And my memory immediately took me to a conversation with colleagues about how a suburban lifestyle could be adapted to fit a dense urban context.
To bring you up to speed: We were designing a luxury high-rise building in a downtown zone within an otherwise car-centric, super sprawled city.
For this to be successful, we needed to create an offering so compelling that it could compete with the suburban market. This is hard, because the greatest asset of a suburban home is spaciousness and privacy. Both are possible in dense urban environments, but they look very different.
How do we create spacious living areas that can easily entertain dozens of guests? What does decent replacements for backyard BBQs look like? How about the privacy of hedges and fences on balconies? Where can the kids run freely in a closed environment that parents can supervise 100%? Does each unit get a wine fridge?
We came up with a hybrid of amenities sold as superior environments over their suburban counterparts. Large private terraces and even larger building amenities had everything a small neighbourhood park would have and more. Generous dining rooms with bars and kitchens, in-house libraries and studies… a number of ideas flowed out during a design session.
While the design issues were one thing, something else felt odd at a different level.
We were equipping a condo with enough amenities for a neighbourhood, and no one except the residents of this building could benefit from it.
The prospect of a suburban lifestyle in an urban context was playing out right in front of my eyes, and I didn’t know how to feel about this.
Fortunately, Christopher Alexander (who I’ve written about in the past) had a way to articulate that which I was unable to back then. We must look at one of his very first essay that he ever wrote on his thoughts: The City Is Not A Tree (1965).
I am aware that his ideas were just starting to take form back in 1965. He would be more than a decade away from writing A Pattern Language, published in 1977. However, the structural seeds in this early essay contain useful ideas to begin grasping what was going on.
Why does he say that “A City Is Not A Tree”?
A tree, in common parlance, consists of a trunk with branches, and those branches have more branches until you find yourself at the tip of a new branch.
I can hear you all: “Yes, Fei, we all know what a tree is, gosh”
But herein lies the kicker: at no point do two separate branches ever merge and meet downstream of a split. Every branch is isolated from other peer branches.
This trait is what makes a tree a tree in the Alexandrian sense.
The tree structure is essentially how we prefer to talk about our ownership structures. Clear-cut lines are the easiest to handle. This is my area, that is your area, and that over there is the public area.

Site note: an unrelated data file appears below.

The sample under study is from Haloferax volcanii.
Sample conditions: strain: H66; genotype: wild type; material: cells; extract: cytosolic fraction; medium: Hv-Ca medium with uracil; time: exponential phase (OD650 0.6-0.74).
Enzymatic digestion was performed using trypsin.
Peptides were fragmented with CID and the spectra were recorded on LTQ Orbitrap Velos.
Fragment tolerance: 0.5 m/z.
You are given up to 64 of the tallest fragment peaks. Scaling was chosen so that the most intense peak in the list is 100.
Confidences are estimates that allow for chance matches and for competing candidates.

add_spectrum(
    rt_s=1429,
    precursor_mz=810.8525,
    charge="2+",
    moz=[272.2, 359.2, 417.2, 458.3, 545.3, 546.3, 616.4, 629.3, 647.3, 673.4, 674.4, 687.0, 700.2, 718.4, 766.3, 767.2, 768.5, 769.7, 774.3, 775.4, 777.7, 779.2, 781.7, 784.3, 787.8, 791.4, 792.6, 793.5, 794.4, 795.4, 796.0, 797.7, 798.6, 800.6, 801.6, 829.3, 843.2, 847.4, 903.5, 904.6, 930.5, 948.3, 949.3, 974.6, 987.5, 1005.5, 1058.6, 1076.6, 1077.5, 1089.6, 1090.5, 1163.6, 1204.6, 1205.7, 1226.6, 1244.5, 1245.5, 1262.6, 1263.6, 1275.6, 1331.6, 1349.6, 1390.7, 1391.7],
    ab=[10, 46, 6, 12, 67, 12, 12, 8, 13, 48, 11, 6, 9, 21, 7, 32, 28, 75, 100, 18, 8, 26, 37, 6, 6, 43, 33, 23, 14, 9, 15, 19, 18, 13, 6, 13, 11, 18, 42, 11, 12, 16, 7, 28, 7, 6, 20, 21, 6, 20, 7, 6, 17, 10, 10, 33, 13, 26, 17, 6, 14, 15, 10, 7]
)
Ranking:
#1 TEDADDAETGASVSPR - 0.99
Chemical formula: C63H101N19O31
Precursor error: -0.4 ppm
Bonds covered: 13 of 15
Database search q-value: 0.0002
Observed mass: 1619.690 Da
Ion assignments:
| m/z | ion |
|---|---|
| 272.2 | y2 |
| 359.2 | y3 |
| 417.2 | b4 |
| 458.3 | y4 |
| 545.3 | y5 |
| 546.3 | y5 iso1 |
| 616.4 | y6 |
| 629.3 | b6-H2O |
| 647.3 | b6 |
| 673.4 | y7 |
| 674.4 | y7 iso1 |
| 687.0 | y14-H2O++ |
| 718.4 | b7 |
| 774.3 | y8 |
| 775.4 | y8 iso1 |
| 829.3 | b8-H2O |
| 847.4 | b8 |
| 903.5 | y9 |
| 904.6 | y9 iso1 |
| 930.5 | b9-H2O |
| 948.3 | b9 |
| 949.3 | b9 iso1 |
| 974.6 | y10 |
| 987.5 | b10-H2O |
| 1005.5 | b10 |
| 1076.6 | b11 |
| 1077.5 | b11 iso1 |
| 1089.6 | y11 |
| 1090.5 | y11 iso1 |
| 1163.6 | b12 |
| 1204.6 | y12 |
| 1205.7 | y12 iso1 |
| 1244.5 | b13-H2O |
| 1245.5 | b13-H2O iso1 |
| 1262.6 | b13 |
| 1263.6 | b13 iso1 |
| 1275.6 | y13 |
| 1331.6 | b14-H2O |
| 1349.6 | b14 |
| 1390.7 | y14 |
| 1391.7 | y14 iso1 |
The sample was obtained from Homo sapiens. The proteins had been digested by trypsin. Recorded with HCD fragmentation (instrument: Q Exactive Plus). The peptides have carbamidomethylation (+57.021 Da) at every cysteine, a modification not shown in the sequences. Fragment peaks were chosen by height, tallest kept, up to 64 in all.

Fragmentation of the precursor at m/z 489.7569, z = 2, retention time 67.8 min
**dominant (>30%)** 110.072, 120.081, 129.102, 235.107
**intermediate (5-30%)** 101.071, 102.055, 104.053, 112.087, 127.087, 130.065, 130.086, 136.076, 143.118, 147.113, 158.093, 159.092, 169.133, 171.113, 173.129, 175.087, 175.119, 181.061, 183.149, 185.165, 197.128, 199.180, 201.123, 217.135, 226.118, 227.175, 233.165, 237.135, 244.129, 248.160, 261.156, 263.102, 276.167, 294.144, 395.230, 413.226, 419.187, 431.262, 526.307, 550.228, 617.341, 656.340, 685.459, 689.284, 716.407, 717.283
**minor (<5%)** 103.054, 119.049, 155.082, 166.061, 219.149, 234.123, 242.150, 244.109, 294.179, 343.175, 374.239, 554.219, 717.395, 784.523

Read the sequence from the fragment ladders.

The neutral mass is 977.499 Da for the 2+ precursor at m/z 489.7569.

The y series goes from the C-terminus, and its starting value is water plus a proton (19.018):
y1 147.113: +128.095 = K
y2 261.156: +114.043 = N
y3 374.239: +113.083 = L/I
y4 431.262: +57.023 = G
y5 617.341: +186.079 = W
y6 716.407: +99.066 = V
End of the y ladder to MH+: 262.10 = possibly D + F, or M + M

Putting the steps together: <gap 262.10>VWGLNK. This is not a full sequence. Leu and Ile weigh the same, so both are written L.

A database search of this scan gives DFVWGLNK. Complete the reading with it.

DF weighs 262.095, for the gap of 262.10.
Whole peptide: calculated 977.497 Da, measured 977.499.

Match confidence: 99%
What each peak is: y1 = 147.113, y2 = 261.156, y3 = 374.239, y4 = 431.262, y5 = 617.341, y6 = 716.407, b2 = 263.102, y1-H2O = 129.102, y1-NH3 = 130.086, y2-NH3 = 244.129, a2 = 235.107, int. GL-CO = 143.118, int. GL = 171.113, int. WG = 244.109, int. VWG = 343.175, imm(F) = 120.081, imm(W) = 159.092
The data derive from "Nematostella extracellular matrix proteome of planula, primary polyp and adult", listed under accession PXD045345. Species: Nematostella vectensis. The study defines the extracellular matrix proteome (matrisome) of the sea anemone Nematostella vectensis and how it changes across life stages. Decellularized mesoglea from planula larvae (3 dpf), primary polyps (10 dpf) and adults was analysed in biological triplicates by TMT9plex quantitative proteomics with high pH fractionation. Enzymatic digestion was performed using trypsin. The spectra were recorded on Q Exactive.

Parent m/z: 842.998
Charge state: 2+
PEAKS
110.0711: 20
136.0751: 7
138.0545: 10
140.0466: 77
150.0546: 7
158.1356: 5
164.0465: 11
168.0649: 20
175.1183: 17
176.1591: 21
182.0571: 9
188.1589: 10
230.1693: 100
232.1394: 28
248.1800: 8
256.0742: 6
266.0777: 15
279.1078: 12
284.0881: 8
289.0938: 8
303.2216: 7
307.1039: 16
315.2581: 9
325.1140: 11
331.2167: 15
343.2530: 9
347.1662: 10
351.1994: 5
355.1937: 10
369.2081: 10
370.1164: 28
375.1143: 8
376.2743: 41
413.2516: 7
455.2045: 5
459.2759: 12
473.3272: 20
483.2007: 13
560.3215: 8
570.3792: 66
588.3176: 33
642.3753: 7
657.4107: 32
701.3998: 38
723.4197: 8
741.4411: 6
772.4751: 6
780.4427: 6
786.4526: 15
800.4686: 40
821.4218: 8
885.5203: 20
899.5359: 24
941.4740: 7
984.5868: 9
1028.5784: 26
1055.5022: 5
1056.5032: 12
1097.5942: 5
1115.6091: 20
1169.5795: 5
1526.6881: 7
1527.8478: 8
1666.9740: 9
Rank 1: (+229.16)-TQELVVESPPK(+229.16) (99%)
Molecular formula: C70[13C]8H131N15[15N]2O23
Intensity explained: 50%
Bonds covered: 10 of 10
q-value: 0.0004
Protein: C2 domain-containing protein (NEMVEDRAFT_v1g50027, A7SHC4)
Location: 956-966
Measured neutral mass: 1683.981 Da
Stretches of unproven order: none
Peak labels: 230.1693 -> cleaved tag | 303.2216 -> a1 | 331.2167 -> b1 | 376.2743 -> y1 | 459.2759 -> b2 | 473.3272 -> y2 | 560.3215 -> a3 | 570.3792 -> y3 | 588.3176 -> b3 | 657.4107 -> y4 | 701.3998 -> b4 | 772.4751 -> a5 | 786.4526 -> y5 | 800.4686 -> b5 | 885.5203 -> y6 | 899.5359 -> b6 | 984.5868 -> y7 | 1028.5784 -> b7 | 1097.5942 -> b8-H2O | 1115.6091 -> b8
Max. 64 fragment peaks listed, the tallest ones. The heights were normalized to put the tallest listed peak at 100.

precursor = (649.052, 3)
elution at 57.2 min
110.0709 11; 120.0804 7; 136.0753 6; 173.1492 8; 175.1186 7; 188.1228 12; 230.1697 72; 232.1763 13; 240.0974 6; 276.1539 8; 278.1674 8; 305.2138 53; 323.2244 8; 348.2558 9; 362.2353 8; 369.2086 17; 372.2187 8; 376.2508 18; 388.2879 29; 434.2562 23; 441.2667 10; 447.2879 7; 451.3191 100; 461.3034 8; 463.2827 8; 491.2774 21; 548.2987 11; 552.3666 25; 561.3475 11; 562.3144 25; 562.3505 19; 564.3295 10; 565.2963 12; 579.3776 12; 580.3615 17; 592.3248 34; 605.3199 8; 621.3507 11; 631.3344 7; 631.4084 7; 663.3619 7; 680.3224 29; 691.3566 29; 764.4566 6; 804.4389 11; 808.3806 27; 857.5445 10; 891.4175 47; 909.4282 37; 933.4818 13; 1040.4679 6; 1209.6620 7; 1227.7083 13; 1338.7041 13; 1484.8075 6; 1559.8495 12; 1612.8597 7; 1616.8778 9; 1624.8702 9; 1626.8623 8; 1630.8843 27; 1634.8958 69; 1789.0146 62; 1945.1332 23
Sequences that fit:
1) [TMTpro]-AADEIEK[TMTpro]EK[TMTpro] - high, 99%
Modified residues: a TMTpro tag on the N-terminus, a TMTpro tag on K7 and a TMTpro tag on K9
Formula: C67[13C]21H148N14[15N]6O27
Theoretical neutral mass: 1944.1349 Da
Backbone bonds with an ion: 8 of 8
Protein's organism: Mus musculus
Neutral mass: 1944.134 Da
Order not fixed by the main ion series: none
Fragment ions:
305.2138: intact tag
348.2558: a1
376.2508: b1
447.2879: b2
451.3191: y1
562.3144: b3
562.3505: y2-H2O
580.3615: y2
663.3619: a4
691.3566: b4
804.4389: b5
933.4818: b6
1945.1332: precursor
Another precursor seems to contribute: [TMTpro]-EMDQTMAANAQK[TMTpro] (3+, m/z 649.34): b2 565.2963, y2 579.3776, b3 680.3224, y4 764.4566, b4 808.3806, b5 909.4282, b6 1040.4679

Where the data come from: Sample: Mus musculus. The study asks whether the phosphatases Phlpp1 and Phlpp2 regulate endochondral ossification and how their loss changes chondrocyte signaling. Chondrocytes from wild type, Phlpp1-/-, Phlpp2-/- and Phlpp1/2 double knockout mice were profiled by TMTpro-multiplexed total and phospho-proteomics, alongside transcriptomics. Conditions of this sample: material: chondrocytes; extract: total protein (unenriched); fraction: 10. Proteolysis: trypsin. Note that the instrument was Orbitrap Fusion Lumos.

Cities, in his mind, are not meant to be thought of as a tree, or simply hierarchical parts of a whole. You want things to collide, intersect, and interact at the branch level to form new synergies, or new “wholes” as he much later would come to describe these phenomena.
The difference can be visualized too. Look at the left-hand graphic first for the tree-structure, and then at the right-hand graphic for what he believed a city was more like:
Alexander described the attribute as a “semi-lattice”.
I think of it as interdependence.
Interdependence forces us to have to consider others in our space. We become softer in our boundaries. As a result, we must care what others think because it’s not just us living there. Sharing leads to caring.
What often goes terribly wrong in living conditions like this is that we go into them with the TREE mentality. We want independence. We want to just deal with our own crap, and not other people’s crap. We carry a less compassionate frame of mind.
The problem is, this is very brittle and fragile behaviour. What if something happens to you? Who will know? What if one critical branch breaks? The whole downstream section that relies on that branch will be affected. Suburban road structures are terrible at handling load for this reason. There is no redundancy and overlap in service. Strong Towns calls this “complicated” behaviour.
The way we were designing the luxury condo above was based on a philosophy of a tree structure. There was very limited overlap in ownership. The building becomes a bastion within a neighbourhood.
Can we design high-rise buildings with more overlap and shared ownership of spaces? Maybe.
But what is stopping us is structures of ownership, and how transactions, insurance, responsibilities etc are outlined in law.
Drawing hard lines on a map is infinitely easier to manage than a negotiated, fuzzy boundary defined by a messy dialog between two or more people.
However, it is within these messy dialogs that interdependent relationships emerge, and the beauty of urban dreams truly shine.
As we shape our tools, our tools shape us in return. We are building our communities like trees, filled with pockets of isolation.
Let’s talk about that.